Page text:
Deep snow, cold temperatures, and slick conditions are upon us throughout much of the Northeast. If you’re headed outside for winter adventure, that means it’s time to strap some extra gear to your feet.
I’ve written extensively over the past few winters about the myriad options available for winter traction, from the latest no-slip winter boots to snowshoeing 101 to studded running shoes to crampons and other winter traction options. Now, to add to the list, I wanted to highlight two more entries into the genre.
Consider these if you’re looking for substantial traction but don’t need a pair of full-on steel crampons. A series of short, sharp metal teeth underfoot provide solid grip on ice and hard-packed snow, making them a good choice for most winter hiking adventures over moderate terrain.
One of the great thing about this line of crampons is that they can be attached to virtually any footwear, from stiff winter boots to trail running shoes, making them an excellent and flexible option for a variety of winter outings. To put them on, simply insert your toe into the front of the stretchy rubber harness and then pull it back and over the heel. Both the Trail Crampon ($60) and lighter weight Trail Crampon Ultra ($70) feature an additional Velcro strap across the instep for extra security and a tighter fit.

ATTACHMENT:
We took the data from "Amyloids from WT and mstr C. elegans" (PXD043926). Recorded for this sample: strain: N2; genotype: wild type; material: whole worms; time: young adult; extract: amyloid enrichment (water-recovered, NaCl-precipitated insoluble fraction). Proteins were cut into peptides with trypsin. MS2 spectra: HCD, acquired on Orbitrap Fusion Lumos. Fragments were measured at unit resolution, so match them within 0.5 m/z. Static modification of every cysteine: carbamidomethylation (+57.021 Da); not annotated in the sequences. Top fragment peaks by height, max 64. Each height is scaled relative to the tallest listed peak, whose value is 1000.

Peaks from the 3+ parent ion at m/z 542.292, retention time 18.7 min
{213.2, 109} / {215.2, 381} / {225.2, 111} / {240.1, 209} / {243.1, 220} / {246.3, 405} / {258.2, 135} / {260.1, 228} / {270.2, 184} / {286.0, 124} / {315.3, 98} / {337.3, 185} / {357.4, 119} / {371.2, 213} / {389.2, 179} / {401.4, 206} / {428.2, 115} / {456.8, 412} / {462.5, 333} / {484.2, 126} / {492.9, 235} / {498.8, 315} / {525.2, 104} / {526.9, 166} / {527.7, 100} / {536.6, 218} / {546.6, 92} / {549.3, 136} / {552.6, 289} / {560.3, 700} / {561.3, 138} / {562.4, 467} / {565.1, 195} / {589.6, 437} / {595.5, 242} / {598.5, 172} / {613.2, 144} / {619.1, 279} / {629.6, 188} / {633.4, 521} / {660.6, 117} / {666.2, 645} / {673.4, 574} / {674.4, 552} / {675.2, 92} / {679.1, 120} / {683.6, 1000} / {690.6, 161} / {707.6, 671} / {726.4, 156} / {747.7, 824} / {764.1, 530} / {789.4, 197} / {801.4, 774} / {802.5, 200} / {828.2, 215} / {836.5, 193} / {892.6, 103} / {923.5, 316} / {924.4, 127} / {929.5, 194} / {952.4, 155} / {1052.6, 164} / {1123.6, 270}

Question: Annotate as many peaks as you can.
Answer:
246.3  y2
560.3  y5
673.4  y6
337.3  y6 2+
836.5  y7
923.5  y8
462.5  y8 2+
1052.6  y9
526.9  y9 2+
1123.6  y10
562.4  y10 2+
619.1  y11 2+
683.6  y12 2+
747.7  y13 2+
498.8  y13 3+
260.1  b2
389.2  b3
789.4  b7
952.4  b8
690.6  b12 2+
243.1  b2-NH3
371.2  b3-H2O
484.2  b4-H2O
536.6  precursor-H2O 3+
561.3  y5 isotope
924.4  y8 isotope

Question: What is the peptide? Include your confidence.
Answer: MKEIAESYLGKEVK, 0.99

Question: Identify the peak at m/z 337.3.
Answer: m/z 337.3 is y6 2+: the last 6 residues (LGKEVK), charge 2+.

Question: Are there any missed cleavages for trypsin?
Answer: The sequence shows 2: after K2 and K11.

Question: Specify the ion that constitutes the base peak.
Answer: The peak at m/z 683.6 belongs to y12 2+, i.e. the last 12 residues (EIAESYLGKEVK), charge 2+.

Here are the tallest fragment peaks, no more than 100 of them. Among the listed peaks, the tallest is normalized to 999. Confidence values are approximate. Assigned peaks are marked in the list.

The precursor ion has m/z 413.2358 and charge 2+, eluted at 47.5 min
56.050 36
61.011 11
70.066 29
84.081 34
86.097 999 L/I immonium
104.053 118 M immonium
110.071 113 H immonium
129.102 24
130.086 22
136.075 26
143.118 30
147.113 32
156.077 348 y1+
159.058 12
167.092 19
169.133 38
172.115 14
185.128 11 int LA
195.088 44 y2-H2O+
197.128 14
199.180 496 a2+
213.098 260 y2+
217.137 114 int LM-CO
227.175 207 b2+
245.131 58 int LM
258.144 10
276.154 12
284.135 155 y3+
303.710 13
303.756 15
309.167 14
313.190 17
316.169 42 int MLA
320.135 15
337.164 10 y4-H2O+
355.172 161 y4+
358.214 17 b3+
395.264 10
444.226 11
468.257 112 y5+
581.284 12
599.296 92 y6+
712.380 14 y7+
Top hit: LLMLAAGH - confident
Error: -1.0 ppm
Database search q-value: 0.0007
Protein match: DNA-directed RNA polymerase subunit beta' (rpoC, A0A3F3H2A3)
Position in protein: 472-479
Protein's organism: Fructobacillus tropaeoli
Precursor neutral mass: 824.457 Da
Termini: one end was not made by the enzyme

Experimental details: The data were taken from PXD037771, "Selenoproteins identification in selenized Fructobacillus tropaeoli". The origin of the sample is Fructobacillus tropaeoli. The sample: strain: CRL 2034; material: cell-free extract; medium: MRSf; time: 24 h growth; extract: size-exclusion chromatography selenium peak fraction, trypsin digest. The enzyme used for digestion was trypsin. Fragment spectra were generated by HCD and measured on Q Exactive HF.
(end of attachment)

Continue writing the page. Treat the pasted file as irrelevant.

It’s important to note, however, that they lack front points, which makes them a poor choice for ascending very steep and icy or hard-packed slopes. And while they fit reasonably securely, side-hilling on icy slopes will cause them to shift around underfoot, which can be both unnerving and potentially dangerous.
The snowshoe world is basically dominated by three companies—MSR, Atlas, and Tubbs—so I’m always intrigued by potential new entries into the market. Enter the Norwegian company Fumbulvetr (Norse for “the great winter”), which makes a series of plastic-decked snowshoes that were originally designed for the Norwegian Armed Forces.
The simplicity of its designs is one of the brand’s hallmarks—the deep-powder Rangr snowshoe ($299) features only 12 components, including nuts and bolts, which means there’s less to break or go wrong. A lay-flat binding system also makes them easy to strap on to your pack when not in use. The Hikr ($270) is the beefier option for steeper terrain, and features both a heel crampon for extra grip and a heel bar to support your burning calves on long ascents.
While they are heavy (between 4 and 5 pounds per pair, depending on model), they are also unquestionably designed for serious and long-term backcountry use, and worth considering for avid winter adventurers. And, hey, when was the last time you bought an item of outdoor gear that was made in Norway?